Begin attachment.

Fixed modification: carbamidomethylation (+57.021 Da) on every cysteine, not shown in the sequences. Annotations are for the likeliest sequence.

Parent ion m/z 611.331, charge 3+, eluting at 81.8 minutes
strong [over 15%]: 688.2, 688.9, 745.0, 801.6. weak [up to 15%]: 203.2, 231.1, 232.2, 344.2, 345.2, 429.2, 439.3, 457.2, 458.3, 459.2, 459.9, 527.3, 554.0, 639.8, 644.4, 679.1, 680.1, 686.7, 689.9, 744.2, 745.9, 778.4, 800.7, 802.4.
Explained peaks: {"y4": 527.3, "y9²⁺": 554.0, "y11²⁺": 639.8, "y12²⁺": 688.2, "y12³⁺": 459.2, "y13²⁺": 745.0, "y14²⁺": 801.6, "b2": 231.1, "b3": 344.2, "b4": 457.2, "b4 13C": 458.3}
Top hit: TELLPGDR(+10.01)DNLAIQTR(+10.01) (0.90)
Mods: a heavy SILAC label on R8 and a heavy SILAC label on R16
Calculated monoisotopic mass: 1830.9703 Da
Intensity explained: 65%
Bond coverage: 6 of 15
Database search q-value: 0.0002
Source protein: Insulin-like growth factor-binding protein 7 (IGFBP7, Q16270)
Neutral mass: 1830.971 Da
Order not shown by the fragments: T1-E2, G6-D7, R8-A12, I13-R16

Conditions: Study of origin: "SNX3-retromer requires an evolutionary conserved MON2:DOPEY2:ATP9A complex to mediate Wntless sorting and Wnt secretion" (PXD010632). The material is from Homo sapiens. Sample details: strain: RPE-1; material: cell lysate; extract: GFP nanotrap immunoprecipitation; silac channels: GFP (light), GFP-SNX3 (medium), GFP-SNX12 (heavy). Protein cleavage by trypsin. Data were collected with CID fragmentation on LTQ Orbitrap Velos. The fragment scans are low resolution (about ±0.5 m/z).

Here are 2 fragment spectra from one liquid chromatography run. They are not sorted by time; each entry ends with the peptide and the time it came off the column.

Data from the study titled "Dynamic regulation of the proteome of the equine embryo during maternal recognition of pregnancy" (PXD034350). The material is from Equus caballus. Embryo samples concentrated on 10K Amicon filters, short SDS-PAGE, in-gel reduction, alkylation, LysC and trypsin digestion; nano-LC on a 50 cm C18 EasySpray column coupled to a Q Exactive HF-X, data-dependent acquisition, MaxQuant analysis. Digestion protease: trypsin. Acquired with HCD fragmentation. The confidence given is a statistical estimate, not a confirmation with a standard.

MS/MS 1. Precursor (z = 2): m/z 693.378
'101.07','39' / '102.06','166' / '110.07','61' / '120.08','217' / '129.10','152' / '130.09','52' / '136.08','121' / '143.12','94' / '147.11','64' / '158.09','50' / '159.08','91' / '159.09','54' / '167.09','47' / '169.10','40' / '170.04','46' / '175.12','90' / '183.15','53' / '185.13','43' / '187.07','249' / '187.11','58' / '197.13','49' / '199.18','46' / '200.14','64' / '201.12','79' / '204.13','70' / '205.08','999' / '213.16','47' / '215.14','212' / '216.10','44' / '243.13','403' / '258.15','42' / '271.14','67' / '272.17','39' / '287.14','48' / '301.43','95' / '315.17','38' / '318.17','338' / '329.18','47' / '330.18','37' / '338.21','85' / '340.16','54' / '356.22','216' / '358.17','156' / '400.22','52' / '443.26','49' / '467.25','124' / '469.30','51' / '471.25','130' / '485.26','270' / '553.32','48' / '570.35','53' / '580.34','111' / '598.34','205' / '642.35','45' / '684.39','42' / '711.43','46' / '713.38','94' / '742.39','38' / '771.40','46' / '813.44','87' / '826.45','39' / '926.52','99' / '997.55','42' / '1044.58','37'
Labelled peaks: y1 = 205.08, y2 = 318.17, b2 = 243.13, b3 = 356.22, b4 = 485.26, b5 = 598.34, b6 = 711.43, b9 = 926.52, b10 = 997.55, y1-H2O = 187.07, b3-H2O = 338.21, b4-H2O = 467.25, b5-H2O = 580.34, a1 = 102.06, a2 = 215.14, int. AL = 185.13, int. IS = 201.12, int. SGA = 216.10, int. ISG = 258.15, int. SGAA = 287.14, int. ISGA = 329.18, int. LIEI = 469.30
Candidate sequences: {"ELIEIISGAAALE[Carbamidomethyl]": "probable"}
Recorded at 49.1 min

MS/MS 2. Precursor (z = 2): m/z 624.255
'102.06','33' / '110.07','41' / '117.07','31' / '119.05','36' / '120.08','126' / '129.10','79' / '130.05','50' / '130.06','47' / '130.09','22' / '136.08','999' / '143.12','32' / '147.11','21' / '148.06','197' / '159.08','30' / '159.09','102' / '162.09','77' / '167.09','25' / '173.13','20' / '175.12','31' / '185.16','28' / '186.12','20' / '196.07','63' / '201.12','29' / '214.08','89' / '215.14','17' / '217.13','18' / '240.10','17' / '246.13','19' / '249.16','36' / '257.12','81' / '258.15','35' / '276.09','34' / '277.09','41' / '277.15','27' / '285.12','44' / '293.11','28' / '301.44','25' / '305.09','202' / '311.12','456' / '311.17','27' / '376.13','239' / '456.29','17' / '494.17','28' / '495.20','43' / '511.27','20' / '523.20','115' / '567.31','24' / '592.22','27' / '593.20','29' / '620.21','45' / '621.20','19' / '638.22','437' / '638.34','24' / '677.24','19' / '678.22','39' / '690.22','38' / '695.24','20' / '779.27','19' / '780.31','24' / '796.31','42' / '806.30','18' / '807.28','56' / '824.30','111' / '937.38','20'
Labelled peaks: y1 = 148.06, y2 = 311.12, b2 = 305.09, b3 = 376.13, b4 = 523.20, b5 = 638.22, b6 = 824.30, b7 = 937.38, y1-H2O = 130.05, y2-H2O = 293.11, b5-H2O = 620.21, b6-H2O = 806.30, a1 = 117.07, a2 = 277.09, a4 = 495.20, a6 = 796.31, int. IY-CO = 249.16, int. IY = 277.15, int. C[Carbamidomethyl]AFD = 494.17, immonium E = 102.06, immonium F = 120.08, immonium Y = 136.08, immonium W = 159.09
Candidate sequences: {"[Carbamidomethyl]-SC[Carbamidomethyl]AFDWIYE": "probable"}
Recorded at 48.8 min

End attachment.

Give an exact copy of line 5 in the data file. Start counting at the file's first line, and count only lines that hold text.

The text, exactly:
Top hit: TELLPGDR(+10.01)DNLAIQTR(+10.01) (0.90)